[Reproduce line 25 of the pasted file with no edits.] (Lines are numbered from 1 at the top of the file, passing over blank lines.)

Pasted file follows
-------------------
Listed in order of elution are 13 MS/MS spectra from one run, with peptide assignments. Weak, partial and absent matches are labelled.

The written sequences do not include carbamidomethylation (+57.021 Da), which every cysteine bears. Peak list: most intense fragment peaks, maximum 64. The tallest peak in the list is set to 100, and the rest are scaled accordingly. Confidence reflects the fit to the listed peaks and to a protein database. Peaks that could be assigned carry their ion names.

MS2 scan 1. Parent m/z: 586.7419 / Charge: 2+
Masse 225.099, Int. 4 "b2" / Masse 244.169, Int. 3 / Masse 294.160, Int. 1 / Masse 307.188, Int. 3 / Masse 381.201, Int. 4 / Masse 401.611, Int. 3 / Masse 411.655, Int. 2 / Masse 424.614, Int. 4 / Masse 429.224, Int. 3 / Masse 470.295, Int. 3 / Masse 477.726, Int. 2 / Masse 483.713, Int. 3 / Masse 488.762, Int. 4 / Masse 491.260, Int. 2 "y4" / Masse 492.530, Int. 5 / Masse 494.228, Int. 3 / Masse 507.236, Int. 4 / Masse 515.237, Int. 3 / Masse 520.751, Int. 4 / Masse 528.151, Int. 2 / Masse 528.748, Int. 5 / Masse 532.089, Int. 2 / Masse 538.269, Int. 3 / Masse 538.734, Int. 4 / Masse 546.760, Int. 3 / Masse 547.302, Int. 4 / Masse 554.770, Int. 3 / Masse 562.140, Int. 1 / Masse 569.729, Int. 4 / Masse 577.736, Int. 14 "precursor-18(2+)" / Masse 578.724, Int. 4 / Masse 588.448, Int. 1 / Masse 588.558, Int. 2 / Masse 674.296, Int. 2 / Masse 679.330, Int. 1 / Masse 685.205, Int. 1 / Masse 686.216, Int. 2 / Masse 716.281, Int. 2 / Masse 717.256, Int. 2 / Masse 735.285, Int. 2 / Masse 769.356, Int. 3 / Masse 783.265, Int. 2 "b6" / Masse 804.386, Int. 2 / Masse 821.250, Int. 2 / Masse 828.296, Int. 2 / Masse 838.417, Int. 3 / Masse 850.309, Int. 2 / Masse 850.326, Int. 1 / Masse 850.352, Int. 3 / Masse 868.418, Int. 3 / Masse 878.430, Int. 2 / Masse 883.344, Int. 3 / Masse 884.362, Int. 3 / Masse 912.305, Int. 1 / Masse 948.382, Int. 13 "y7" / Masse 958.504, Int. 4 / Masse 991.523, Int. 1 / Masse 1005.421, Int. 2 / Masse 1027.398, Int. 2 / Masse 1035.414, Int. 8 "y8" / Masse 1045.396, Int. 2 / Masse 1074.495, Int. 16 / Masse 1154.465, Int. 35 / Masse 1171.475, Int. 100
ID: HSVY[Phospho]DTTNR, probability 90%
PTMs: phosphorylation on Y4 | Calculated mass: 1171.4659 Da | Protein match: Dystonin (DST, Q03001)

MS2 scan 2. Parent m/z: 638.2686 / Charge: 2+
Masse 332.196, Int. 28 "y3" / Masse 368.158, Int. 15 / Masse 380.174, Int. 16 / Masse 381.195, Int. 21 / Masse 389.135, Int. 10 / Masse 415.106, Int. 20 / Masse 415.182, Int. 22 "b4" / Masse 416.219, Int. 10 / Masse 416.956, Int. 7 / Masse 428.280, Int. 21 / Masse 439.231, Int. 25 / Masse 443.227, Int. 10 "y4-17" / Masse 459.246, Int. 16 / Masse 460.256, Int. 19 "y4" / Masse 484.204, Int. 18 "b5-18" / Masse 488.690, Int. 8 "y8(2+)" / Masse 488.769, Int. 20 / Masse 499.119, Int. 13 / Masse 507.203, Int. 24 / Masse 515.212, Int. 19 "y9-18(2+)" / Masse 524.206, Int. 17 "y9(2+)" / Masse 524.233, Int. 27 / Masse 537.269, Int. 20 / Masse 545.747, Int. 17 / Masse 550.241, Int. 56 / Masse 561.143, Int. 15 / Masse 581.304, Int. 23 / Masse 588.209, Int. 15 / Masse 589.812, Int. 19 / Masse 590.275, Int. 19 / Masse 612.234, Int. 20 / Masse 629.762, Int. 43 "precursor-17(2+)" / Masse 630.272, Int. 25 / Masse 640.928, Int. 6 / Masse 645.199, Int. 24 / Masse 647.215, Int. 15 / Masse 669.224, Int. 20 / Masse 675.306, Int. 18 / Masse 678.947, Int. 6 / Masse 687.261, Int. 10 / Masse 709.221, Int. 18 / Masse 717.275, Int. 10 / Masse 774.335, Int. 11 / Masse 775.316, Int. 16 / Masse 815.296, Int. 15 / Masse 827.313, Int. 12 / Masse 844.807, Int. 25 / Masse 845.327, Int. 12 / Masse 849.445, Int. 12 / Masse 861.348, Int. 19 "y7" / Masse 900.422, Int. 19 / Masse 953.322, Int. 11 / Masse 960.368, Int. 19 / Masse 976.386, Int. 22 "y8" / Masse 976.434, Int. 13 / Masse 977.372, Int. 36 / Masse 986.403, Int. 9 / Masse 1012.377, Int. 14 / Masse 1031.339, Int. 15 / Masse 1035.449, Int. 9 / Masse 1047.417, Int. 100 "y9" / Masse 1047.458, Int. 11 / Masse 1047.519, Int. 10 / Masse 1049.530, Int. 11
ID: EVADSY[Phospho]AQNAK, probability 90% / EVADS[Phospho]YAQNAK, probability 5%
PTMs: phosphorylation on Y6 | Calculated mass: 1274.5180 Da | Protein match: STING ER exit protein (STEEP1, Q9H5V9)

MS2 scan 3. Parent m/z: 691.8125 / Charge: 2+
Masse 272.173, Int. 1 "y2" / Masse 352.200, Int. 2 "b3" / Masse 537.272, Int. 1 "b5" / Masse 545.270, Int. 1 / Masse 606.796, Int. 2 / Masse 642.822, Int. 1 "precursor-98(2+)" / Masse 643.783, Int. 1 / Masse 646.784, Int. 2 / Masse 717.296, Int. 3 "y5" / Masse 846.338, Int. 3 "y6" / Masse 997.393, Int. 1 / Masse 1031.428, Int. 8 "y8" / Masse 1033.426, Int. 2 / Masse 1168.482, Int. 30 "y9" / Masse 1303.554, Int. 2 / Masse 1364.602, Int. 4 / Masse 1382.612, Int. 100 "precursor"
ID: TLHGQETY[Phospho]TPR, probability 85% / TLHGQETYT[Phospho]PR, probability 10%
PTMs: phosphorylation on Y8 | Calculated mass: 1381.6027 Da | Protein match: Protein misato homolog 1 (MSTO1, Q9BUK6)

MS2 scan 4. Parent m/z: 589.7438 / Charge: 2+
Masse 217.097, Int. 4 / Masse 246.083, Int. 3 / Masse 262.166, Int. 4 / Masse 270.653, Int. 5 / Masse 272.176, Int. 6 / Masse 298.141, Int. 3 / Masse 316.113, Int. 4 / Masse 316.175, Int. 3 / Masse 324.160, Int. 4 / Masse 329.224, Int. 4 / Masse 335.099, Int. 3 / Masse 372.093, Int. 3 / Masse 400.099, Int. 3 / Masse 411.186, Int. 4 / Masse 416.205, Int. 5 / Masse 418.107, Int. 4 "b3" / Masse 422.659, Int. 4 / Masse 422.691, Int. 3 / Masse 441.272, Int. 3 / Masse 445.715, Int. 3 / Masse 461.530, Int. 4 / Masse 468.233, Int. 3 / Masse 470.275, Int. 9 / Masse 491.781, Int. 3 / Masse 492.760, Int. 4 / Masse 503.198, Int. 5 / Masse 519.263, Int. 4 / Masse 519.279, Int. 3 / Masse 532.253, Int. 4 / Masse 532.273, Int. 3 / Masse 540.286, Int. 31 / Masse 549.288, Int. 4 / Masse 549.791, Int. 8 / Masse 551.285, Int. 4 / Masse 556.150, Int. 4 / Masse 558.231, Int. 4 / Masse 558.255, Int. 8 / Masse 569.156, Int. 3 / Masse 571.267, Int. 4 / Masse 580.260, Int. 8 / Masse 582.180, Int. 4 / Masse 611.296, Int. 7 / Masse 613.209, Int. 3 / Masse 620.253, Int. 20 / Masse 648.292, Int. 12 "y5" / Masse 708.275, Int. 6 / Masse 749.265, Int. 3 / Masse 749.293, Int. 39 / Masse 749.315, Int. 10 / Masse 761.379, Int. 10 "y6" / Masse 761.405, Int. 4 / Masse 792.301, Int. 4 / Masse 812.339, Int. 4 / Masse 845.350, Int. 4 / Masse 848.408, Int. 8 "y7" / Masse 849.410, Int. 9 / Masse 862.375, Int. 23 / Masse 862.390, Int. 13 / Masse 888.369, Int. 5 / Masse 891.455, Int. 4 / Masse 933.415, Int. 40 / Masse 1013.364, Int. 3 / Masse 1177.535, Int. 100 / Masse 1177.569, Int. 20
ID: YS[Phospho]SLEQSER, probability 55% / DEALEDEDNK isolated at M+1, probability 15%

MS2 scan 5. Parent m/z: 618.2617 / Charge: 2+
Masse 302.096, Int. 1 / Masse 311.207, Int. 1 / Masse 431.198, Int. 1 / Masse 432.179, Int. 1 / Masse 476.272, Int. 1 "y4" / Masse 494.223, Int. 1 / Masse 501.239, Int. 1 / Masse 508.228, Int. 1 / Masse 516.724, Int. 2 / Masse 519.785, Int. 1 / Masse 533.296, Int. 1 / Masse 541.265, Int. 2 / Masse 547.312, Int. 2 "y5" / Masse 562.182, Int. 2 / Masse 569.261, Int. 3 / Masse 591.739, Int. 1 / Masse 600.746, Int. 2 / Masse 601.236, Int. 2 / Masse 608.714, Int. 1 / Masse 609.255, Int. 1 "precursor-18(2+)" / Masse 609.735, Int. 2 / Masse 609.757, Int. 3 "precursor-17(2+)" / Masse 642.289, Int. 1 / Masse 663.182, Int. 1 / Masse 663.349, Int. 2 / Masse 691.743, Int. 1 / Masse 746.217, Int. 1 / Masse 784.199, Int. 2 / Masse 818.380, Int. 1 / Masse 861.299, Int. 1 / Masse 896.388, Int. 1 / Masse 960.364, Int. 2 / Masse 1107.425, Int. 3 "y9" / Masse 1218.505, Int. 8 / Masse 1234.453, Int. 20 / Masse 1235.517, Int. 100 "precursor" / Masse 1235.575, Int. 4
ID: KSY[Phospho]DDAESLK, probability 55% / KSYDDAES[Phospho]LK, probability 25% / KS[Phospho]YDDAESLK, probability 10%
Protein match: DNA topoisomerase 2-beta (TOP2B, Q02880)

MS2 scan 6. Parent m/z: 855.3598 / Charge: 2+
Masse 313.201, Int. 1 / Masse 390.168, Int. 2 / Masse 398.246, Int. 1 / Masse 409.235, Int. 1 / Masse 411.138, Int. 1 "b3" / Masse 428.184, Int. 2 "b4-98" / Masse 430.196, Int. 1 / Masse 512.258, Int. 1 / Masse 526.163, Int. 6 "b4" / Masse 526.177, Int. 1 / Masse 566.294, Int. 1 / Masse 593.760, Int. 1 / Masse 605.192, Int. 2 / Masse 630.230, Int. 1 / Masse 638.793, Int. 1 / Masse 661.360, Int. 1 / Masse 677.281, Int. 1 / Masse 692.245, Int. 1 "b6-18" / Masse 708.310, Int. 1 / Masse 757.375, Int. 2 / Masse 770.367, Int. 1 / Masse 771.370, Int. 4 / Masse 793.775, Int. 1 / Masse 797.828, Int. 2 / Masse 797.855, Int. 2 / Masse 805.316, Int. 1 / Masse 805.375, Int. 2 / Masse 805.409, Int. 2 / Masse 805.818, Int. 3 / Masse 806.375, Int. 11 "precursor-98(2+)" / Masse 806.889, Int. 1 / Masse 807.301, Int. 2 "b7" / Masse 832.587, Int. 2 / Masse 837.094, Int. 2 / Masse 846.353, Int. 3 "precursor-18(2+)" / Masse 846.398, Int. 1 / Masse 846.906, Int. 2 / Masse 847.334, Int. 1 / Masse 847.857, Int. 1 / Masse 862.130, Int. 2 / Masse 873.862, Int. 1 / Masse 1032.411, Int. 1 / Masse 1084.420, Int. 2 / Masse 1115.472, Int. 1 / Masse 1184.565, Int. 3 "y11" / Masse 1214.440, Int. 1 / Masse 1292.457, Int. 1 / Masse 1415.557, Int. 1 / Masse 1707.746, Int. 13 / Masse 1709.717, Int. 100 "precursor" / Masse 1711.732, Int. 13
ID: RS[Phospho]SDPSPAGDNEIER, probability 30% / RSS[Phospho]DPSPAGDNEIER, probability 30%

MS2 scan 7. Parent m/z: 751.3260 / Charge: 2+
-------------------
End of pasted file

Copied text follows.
MS2 scan 7. Parent m/z: 751.3260 / Charge: 2+